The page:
Thursday, May 10, 2007

Water cooler chat with the geniuses

A few immortals stopped by the shop the other day. Morbidly honored, I listened in.

“Okay, let’s begin with a few ground rules,” Socrates commenced. “We must all ask provocative questions and encourage natural ways of learning, as it is not enough to call for the reproduction of what has been learned.”

“I agree,” Aristotle chimed in, “but it is impossible that anything should be produced if there were nothing existing before.”

“Good point, dear friend,” replied Socrates. “Thinking is a skill that is developed through practice and it is important to ask questions that require the learner to do something with what he learns -- to evaluate it, produce new ideas from it, and recombine it in new ways.”

“But, you can't solve a problem with the same thinking that created the problem,” opined Einstein.

“Aye, aye, Einy, and I would add that the resources with which the artist begins are both necessary and sufficient to account for all that is found in the created product,” Aristotle deduced.

“I have a problem with your “found” assertion,” interjected Picasso. “I seek, I do not find.”

“Yes, but when you do find, you must remember that anyone can make something complicated,” Einstein added. “It takes genius to make it simple.”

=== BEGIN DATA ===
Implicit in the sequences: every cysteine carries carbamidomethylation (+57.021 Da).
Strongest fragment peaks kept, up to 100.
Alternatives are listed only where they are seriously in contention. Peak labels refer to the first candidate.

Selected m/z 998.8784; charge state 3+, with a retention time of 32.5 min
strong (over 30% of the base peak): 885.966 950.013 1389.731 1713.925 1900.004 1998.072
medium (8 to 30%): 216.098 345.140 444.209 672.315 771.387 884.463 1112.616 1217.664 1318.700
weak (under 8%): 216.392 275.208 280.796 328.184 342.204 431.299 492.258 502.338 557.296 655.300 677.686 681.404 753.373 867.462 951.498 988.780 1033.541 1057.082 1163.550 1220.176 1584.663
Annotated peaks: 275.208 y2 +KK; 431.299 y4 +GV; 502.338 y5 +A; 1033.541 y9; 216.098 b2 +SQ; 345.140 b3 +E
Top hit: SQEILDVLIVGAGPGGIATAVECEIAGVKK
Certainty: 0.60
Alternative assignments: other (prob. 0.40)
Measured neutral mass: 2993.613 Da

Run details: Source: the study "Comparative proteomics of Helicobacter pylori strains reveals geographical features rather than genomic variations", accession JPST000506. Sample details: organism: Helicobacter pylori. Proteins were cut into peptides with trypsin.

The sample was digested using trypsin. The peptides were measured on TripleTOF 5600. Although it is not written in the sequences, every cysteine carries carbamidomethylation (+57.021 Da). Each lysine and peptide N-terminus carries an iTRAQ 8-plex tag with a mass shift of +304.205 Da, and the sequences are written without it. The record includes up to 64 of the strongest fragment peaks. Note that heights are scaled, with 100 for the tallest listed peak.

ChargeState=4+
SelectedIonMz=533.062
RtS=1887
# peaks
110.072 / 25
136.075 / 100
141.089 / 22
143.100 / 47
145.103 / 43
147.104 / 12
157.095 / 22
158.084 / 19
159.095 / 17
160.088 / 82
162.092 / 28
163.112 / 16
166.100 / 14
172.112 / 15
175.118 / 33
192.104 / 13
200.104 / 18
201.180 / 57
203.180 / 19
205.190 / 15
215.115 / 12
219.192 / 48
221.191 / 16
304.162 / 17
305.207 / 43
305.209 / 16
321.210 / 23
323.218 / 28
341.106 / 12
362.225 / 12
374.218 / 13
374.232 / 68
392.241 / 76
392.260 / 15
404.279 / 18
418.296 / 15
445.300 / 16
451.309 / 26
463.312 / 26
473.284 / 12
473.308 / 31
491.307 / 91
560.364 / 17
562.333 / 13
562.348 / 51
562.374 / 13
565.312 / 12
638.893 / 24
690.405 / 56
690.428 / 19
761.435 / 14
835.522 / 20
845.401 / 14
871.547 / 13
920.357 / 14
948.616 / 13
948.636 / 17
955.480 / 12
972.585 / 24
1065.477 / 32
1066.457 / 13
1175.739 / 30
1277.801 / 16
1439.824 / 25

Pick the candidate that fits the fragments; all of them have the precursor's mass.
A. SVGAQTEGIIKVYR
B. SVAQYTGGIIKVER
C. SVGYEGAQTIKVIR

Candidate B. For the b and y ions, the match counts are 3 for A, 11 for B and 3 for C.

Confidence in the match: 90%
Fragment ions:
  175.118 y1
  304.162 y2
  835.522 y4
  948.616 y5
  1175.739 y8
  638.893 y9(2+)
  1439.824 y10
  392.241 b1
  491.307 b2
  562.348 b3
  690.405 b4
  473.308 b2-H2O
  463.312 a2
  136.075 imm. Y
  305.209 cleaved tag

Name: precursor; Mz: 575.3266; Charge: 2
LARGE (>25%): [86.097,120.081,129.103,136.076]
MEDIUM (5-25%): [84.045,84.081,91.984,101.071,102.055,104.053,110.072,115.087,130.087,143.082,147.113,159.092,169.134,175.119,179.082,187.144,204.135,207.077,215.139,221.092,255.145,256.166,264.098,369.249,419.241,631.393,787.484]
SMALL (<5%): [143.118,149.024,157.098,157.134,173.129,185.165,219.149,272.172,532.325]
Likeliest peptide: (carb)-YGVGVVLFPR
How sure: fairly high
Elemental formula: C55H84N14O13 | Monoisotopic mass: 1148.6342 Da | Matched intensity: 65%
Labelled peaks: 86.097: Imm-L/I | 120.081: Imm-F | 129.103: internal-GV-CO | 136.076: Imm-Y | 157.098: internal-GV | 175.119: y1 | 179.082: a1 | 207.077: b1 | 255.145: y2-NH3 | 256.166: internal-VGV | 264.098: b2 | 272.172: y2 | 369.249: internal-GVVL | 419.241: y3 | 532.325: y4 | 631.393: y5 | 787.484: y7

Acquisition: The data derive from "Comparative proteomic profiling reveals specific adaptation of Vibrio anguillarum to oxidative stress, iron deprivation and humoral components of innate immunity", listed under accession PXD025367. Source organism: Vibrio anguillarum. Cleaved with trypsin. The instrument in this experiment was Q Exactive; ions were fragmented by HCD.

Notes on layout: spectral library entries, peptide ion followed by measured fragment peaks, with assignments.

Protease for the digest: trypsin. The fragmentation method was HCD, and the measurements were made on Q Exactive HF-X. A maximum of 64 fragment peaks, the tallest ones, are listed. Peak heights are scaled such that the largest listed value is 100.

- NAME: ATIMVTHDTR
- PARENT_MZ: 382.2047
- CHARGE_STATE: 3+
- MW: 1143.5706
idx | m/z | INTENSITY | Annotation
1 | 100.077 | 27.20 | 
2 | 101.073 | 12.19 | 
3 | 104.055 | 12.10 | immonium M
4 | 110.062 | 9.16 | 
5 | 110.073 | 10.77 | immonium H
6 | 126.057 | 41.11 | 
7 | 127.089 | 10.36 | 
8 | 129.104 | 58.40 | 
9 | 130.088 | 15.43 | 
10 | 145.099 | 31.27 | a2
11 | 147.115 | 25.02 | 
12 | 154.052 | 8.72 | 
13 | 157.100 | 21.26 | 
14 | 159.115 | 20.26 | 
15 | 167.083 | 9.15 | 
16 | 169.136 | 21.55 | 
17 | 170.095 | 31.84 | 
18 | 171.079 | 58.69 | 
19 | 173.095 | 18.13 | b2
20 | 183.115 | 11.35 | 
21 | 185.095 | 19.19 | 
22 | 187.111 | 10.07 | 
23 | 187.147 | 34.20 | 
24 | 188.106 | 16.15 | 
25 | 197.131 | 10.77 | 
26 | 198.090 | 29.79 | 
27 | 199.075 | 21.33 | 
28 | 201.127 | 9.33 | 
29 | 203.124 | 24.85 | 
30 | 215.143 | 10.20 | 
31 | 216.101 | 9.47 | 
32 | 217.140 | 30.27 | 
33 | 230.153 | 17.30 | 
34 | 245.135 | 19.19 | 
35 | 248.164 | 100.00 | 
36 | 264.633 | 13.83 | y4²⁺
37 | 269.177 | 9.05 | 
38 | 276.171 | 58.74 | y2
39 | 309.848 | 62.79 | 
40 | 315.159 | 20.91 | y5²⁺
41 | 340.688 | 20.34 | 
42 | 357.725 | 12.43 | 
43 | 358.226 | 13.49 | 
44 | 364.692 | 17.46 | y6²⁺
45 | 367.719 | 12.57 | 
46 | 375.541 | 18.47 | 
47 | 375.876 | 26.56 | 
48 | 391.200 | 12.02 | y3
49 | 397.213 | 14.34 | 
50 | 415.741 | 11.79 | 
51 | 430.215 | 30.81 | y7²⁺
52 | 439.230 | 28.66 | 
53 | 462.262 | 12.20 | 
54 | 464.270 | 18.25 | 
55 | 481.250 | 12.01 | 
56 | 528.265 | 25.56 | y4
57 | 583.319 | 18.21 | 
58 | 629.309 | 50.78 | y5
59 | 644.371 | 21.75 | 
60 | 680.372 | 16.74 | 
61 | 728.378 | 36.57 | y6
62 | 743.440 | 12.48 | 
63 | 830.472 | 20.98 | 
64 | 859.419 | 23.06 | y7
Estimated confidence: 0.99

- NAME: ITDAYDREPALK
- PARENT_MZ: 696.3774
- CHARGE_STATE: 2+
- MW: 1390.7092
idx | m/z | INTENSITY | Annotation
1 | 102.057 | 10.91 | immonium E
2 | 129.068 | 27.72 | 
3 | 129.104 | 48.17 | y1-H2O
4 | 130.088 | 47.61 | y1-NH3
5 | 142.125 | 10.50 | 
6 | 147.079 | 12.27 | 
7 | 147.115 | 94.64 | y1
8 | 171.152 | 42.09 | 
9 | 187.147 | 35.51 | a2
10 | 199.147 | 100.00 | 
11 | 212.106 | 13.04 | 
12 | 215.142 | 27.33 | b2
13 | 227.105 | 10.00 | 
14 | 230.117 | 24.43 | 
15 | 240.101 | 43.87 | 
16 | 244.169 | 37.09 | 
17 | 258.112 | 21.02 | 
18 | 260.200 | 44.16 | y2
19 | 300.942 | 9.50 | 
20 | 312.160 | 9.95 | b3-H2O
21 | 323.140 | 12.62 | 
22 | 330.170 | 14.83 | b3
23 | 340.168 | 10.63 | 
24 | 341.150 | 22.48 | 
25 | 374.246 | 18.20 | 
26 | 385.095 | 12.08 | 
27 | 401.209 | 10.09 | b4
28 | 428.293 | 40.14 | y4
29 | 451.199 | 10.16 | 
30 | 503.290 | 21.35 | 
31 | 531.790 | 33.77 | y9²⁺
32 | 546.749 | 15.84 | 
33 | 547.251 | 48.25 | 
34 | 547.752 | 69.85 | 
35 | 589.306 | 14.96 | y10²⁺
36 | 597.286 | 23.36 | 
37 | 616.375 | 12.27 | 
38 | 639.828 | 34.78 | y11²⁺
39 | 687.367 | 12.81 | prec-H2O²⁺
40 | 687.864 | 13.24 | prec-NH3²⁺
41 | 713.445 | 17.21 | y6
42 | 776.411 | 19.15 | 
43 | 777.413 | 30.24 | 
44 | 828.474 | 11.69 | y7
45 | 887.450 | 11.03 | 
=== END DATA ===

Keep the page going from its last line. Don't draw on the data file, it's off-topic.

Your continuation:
“So, if something must exist prior to being produced, and if you need new thinking to solve problems, and if the resources are all here, what’s the simple answer to the complicated problem?” asked Socrates.

Puzzled, Aristotle grabbed my PowerBook and Googled “simple answer to the complicated problem”. Before the screen could refresh, Picasso seized the titanium beauty and dropped it to the ground. “Computers are useless,” he said. “They can only give you answers.”

My visitors filed away, leaving me to ponder the eyebrow-raising conversation in the cloud of my shattered Mac. Takeaways?

  • Creative people ask lots of questions; they are curious.
  • Creators do not accept the normal, established, status quo; they seek.
  • Nothing is truly new. Creators toy and tinker. They simplify. They look beyond the obvious answer to the root of the problem. They combine what exists and what is known in new and useful ways.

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